The route took us along the emerald waters of the Thomson River. The highlight of this stretch was without any doubt the passage through the Avalanche Alley.
The train slowed down at the confluence of the Thomson and the Fraser rivers, providing us with a great view of the merging colours of the rivers: the emerald Thomson River and the greyish brown Fraser River.
From this point, we followed the course of the Fraser River, crossing the river at one point before continuing towards the forest-clad slopes of the Coastal Mountains and leaving the arid Thomson River basin behind us.
As I feasted on yet another superb meal (those tiger prawns in a bouillabaisse broth were sublime!), I noticed the scenery becoming greener and the fall colours we’d seen in the Rockies the day before reappear, a sure sign that we were nearing the wet, Pacific coast.
The train jerked to a stop, catapulting my thoughts back to the present. Outside, a sign read “Welcome to Vancouver”. I grabbed my bag and slowly made my way down to the platform, savouring my last moments on the Rocky Mountaineer train. I paused to thank the crew for the excellent service and for taking such great care of me. I turned around for one last look at the gleaming train. Yes, ‘epic’ it certainly was!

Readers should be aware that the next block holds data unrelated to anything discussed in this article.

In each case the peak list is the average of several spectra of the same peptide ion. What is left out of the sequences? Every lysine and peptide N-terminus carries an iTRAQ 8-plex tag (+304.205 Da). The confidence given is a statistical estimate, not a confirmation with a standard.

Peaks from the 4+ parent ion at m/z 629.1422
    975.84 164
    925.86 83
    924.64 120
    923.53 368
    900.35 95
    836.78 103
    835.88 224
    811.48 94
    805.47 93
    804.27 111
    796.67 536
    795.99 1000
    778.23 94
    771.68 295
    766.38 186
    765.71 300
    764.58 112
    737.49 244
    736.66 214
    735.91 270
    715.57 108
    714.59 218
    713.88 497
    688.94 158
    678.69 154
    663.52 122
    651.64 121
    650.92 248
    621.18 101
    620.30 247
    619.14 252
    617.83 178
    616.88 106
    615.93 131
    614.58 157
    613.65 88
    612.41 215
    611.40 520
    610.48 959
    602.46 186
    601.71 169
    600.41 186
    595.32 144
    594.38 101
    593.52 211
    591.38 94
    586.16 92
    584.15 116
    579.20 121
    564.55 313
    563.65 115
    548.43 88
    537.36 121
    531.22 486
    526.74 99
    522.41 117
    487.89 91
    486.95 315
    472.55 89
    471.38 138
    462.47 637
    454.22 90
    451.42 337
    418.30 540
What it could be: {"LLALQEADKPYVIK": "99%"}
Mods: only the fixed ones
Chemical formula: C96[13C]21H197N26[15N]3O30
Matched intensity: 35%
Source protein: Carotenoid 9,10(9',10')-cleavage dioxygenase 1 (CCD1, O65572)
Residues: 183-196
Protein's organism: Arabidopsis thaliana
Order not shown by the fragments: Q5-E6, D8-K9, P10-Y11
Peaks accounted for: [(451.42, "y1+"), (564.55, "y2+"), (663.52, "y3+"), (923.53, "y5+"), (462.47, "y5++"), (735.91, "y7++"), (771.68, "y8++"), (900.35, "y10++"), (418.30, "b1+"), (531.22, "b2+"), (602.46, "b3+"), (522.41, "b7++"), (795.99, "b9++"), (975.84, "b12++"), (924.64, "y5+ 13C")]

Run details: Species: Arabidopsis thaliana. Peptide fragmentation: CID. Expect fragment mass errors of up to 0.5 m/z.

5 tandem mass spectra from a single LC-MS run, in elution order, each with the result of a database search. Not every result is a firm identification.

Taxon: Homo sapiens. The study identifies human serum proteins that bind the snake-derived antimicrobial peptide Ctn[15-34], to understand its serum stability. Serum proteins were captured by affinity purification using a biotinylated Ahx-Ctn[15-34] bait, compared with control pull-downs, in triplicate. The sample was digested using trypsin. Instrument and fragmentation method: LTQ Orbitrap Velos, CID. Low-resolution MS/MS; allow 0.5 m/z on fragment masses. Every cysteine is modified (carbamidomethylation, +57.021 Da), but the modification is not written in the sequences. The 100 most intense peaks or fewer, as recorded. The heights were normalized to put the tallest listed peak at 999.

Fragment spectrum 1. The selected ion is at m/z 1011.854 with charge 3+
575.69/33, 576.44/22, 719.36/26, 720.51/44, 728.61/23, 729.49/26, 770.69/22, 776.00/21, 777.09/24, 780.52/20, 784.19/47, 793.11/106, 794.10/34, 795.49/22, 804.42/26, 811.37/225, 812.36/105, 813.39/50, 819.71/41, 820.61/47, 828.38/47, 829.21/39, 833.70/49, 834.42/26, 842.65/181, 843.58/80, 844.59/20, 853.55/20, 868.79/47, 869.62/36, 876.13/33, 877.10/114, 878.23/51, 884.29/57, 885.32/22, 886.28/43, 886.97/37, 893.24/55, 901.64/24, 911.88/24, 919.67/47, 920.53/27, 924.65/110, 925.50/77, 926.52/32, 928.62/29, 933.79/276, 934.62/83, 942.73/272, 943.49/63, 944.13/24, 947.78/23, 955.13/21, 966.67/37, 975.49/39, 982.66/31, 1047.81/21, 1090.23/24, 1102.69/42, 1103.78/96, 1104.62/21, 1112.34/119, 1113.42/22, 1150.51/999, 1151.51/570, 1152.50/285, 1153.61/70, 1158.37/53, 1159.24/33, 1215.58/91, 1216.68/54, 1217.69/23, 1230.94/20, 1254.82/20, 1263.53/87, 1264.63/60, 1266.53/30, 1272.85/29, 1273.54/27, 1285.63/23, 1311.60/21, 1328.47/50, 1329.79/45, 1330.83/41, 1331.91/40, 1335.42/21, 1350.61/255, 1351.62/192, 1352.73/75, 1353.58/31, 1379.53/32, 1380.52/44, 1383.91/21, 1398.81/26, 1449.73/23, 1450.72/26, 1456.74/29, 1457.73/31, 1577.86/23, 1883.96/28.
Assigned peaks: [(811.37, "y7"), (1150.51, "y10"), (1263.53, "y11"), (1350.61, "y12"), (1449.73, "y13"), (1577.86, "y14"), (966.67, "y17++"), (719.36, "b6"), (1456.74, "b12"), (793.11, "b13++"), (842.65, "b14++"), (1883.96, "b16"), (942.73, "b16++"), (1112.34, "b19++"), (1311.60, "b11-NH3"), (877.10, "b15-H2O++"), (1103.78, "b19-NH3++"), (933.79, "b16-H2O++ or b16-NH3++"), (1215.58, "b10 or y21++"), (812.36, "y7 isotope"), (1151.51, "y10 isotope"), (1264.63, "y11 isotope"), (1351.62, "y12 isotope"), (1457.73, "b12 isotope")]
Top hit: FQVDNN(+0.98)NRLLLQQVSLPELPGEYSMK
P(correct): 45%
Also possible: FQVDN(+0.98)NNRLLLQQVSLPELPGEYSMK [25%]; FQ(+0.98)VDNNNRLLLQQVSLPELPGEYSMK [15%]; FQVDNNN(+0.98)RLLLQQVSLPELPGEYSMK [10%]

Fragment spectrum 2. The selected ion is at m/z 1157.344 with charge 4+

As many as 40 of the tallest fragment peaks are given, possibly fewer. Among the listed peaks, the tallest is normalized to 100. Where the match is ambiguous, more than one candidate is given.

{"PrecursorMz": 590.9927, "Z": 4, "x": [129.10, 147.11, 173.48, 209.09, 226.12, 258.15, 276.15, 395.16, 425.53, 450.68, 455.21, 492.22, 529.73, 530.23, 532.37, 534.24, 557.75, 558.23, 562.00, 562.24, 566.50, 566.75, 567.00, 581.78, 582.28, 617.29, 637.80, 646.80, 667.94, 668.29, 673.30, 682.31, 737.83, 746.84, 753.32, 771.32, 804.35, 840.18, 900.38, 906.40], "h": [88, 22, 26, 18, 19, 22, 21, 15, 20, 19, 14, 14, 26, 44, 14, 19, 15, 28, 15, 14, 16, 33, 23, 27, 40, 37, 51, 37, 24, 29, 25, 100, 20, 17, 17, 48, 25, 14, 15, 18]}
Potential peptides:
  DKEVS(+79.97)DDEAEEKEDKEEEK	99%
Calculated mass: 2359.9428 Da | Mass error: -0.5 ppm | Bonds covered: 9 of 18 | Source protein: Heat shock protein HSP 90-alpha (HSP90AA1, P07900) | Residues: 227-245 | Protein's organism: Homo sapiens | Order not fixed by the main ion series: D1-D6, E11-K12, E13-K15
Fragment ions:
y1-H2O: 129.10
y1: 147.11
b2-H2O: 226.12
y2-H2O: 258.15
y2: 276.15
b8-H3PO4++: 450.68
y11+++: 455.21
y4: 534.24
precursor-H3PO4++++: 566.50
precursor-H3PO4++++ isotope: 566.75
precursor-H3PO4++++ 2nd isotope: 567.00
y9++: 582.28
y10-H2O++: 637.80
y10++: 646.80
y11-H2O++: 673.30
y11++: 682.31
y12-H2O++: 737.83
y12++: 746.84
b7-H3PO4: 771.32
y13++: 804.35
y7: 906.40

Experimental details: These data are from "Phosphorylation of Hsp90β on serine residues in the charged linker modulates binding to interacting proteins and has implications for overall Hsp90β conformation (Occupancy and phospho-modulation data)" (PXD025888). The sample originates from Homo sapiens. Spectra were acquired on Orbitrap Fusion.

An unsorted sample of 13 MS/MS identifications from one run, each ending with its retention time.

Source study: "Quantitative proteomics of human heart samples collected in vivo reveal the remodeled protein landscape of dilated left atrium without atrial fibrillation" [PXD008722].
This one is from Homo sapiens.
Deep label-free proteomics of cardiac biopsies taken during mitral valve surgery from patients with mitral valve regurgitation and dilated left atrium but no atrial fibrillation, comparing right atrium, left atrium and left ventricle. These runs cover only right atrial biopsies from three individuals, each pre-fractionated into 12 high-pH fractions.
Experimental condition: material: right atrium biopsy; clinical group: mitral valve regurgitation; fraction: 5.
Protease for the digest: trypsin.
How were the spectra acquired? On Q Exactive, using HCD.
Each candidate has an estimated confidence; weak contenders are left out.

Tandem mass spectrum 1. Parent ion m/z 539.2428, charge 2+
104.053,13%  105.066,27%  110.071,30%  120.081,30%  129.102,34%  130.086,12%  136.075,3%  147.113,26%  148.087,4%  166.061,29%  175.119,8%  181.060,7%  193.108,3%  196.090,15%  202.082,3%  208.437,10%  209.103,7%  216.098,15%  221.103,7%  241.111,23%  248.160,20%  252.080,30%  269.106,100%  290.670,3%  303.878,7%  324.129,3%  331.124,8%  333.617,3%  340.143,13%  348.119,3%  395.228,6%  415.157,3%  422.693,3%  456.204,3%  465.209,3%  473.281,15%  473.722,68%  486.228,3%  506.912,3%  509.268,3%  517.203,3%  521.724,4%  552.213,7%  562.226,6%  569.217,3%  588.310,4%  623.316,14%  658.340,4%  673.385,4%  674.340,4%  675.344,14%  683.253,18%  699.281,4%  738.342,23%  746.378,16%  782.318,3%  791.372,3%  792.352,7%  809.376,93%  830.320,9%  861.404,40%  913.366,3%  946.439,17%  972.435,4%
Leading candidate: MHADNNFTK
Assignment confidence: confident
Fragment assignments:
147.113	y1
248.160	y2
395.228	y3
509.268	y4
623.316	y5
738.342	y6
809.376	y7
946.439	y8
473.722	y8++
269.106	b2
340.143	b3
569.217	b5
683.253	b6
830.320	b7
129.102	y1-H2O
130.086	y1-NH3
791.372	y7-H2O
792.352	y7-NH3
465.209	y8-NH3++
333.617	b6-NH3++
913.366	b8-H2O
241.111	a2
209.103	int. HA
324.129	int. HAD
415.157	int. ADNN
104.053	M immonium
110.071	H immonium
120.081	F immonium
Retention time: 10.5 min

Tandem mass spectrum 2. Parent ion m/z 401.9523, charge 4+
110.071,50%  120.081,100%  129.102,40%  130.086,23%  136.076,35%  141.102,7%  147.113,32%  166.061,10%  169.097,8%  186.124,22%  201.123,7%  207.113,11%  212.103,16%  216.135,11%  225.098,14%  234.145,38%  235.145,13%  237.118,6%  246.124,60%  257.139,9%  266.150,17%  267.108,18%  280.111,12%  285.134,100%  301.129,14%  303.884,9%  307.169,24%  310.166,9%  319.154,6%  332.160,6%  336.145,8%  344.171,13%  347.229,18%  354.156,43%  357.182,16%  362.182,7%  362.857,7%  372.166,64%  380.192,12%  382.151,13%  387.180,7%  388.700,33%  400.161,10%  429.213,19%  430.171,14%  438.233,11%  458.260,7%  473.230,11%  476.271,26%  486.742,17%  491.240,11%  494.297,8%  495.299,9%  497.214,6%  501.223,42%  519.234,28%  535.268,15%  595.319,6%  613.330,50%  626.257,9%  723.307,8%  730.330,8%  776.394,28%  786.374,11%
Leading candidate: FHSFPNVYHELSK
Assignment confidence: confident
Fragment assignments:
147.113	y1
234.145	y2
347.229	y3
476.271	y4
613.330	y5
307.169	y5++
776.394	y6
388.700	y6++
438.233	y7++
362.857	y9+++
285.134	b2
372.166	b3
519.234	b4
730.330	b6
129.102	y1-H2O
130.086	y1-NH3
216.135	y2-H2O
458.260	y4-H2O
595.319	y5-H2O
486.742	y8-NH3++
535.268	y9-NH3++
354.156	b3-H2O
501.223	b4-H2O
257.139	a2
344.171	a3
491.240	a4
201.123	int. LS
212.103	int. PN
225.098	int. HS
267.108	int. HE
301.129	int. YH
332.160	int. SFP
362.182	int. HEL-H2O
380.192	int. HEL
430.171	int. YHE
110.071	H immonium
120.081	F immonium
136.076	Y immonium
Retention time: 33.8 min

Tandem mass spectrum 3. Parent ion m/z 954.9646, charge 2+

Read about things to do in Vancouver or my recommended restaurants in downtown Vancouver.
Note: a big thank you goes to the Rocky Mountaineer for your wonderful hospitality. Though I was an invited guest on board, all views are seriously mine.